Agat cameras was produced in the fomer USSR by the BelOMO enterprise in Minsk.
Agat 18 is the smallest camera in my collection. It is so compact that can fit into the palm, doesn’t take too much space in the poket, that is why you can always be ready for the unexpected and interesting things with this camera.
Agat 18 is a half-format camera, so as the film has 72 frames. It is quite efficient, isn’t that so?
The camera is made of plastic, that is why it’s light. For film loading, it opens out into two parts. You can fit the exposition as by the diaphragm settings and exposure, as by the weather peculiarities. From my point of view it is quite simple to do.
Loved by lofi-fans for its very compact size, the Agat 18/18K is a 35mm half-frame camera produced in Belarus beginning in the late 1980s. Find out more about this curious-looking Soviet compact snaper in this installment of Lomopedia!
Another trusty 35mm SLR camera from the late 1970s, the Minolta XG-E was the first model in the XG series produced by Minolta until the early 1980s. Find out more about this analogue beauty in this installment of Lomopedia!
An interesting 35mm SLR camera from the late 1960s and early 1970s, the Icarex 35 was the first model of the Icarex line produced by Zeiss Ikon with another well-known camera maker. Find out which in this installment of Lomopedia!
The brazilian summer inspired camera is now at 20% off! You can now celebrate life in full color and treasure every culture in a snap! This summer is no exception; make sure you’re prepared to capture all the sporty action with the Fisheye No.2 Brazilian Summer Camera!
One of the earliest photographic printing processes, cyanotype printing produces cyan-colored prints using a mixture of ammonium iron(III) citrate and potassium ferricyanide. It was discovered in 1842 by English scientist and astronomer John Herschel who mainly used it for reproducing notes and diagrams. The process was later adapted by Anna Atkins in producing her photographic book about algaes called Photographs of British Algae: Cyanotype Impressions.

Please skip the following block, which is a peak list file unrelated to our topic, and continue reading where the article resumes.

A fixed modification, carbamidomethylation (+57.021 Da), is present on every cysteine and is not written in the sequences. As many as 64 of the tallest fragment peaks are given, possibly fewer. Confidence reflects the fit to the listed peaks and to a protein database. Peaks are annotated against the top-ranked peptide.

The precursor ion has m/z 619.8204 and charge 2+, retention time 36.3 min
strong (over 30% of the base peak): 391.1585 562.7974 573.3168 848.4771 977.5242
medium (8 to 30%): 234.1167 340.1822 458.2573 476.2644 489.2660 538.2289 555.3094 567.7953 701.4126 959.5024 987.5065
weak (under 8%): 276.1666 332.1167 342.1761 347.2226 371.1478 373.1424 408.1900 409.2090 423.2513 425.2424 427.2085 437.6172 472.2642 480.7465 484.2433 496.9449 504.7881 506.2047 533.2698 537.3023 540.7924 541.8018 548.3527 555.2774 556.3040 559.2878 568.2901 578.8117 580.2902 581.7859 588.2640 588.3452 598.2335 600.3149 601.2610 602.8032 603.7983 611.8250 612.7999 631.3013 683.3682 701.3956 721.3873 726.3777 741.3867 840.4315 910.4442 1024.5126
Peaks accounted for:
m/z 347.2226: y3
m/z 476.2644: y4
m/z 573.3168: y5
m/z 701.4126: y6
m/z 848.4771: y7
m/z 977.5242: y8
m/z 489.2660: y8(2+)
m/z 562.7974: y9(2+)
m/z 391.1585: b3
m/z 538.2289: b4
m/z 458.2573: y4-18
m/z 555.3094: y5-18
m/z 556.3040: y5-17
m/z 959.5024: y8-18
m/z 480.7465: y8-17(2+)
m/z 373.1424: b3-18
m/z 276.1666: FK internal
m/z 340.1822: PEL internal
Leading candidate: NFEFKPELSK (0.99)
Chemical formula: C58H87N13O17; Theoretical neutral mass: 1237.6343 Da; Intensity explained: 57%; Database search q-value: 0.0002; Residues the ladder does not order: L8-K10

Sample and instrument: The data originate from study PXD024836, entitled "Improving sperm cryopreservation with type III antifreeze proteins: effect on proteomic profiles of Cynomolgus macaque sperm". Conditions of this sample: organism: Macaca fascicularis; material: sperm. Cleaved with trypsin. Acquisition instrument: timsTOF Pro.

It was our great pleasure to chat with the CEO of Ondu Pinhole Cameras, Elvis Halilović, about his interest in pinhole photography as well as the formation of his company that produces handcrafted pinhole cameras. We found his answers fascinating and we think you will too. Thanks Elvis for being so generous in sharing your story and cameras with us!
Kerstin, or kleeblatt in our Community, swears by the Holga 120N's capability in producing the perfect photograph. She loves this camera so much that she considers it as one of her travel essentials! Find out more about kleeblatt and her Holga 120N in this week's Weapon of Choice!
This film has fine grain, especially when cross-processed in C41. And if you use a Lomo camera, maybe the LC-A or the LC-Wide, the results will be more interesting with strong vignettes in your pictures!
You’ve shouted your analogue love from the rooftops and worn your heart on your sleeve – Now it’s time to take it to the next level and wear it on your skin! Our new Lomography Tattoos are fun, easy to apply and come in five designs.
In this Today in History-slash-Top Five installment we've listed down the very first five films, all beloved influential in their own right, produced by The Walt Disney Company, which celebrates its 91st founding anniversary today!
Derek Woods is an Los Angeles-based photographer who previously got involved in a controversy surrounding a photo that was used in the opening credits of the HBO TV series "True Detective." Coincidentally, Woods happens to be a member of the Lomo community, and it became vital to interview him regarding the issue. The interview was successful and was published in May last year. His current project, 365 of Lomography, will chronicle his day-to-day exploits with Lomography cameras. To jog your memory, and to re-acquaint you with Woods, we are republishing our interview with the controversial photographer. Please take note that some of the photos are NSFW.